<p>Boris Johnson gives an update on relaxing restrictions </p>

Boris Johnson gives an update on relaxing restrictions

Government must consider ‘complexity’ of public opinion when changing Covid-19 rules, study finds

People judge the threat of Covid-19 by the magnitude of restrictions, psychologists say

Saman Javed
Wednesday 07 July 2021 12:06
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The government must clearly communicate why it is easing restrictions if it wants the public to feel confident about the changes to Covid-19 rules, a new study has found.

Psychologists have warned that the government should consider the “complexity and nuance in people’s positions” when implementing new policies, finding that views have been over-simplified as either for or against the restrictions throughout the pandemic.

The study, published in the Royal Society Open Science journal, found that most people are likely to take Covid-19 less seriously once restrictions are lifted.

According to the findings, which surveyed 212 members of the public in June and December 2020, people evaluate the immediate threat of the virus against the severity of government restrictions.

“In other words, they thought ‘it must be bad if government’s taking such drastic measures’,” Dr Colin Foad, a professor in psychology at Cardiff University and lead author of the study said.

“We also found that the more they judged the risk in this way, the more they supported lockdown. This suggests that if and when ‘Freedom Day’ comes and restrictions are lifted, people may downplay the threat of Covid,” he said.

The government needs to “clearly communicate” why those restrictions are no longer necessary if it wants the public to have an accurate perception of the threat of the virus, the psychologists said.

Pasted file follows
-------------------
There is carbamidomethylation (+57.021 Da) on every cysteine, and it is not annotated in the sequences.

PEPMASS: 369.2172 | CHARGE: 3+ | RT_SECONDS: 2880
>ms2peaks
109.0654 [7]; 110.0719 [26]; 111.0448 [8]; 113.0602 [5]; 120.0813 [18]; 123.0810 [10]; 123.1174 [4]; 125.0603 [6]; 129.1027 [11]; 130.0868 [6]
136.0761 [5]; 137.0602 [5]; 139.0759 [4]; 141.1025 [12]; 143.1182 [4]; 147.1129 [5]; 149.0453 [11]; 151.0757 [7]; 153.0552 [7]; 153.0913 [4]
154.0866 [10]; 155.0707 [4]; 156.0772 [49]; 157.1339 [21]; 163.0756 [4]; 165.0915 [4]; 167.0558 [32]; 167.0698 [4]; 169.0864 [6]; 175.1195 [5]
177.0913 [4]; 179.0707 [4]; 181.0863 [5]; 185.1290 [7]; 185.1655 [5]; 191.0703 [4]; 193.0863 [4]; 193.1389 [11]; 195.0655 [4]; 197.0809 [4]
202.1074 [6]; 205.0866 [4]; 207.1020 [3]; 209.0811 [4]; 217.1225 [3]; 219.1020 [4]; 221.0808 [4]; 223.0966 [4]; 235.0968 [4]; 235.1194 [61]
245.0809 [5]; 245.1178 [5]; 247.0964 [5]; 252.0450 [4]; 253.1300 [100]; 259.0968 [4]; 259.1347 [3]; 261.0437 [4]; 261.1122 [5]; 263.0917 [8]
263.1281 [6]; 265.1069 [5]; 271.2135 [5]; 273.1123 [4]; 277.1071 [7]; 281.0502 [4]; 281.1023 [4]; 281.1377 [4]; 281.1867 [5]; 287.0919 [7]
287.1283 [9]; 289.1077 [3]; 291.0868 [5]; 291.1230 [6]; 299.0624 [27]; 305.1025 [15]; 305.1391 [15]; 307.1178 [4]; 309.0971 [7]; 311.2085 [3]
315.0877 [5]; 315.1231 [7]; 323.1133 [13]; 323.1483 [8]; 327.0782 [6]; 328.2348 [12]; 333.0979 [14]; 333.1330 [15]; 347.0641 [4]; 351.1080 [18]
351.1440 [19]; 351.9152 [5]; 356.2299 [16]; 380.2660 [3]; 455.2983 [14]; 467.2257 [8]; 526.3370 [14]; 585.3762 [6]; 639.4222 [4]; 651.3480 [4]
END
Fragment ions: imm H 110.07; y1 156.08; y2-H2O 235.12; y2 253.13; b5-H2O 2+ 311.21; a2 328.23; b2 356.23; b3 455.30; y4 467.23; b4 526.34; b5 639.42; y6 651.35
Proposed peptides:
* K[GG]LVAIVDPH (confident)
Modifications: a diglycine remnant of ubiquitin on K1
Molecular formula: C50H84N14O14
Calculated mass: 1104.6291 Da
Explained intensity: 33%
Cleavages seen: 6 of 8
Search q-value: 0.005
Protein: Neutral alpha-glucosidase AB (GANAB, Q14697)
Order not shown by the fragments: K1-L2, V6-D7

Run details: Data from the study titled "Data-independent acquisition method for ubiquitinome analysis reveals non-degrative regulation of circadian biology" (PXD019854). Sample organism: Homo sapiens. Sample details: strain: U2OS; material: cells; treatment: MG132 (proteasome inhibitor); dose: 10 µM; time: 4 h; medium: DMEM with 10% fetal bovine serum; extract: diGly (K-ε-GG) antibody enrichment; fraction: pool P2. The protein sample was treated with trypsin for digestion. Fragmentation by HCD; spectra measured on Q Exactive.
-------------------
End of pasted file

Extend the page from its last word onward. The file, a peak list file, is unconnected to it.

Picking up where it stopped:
Over the course of the last year, polls have shown that most of the public supported a third national lockdown.

However, while the study’s participants did consistently support lockdown measures, they also recognised significant side effects of these policies, such as the impact on the economy.

“For example, we found that when people think about the costs of this policy, such as [being] detriment to mental health and reduced access to treatment for non-Covid health problems, these can outweigh its benefits,” he said.

The researchers have urged the government to alter the language used in polls to gain a better understanding of the “diversity and complexity” of people’s opinions.

“Polling data from large samples are important in understanding what people think. Our study, however, shows that it is crucial to ask the right questions because otherwise we are only getting a limited and potentially even misleading picture of how diverse and even conflicting public opinions truly are,” Paul Hanel, a lecturer in psychology at the University of Essex said.

During one of his earliest addresses to the public at the beginning of the pandemic, Boris Johnson described the threat of coronavirus as “the worst public health crisis for a generation” and warned the public that they should prepare “to lose loved ones before their time”.

Psychologists said this approach of heightening people’s personal threat was unlikely to enhance their support for restrictions.

“Instead, people judged the threat at a much more general level, such as towards the country as a whole. So, any messaging that targets their personal sense of threat is unlikely to actually raise support for any further restrictions,” Foad said.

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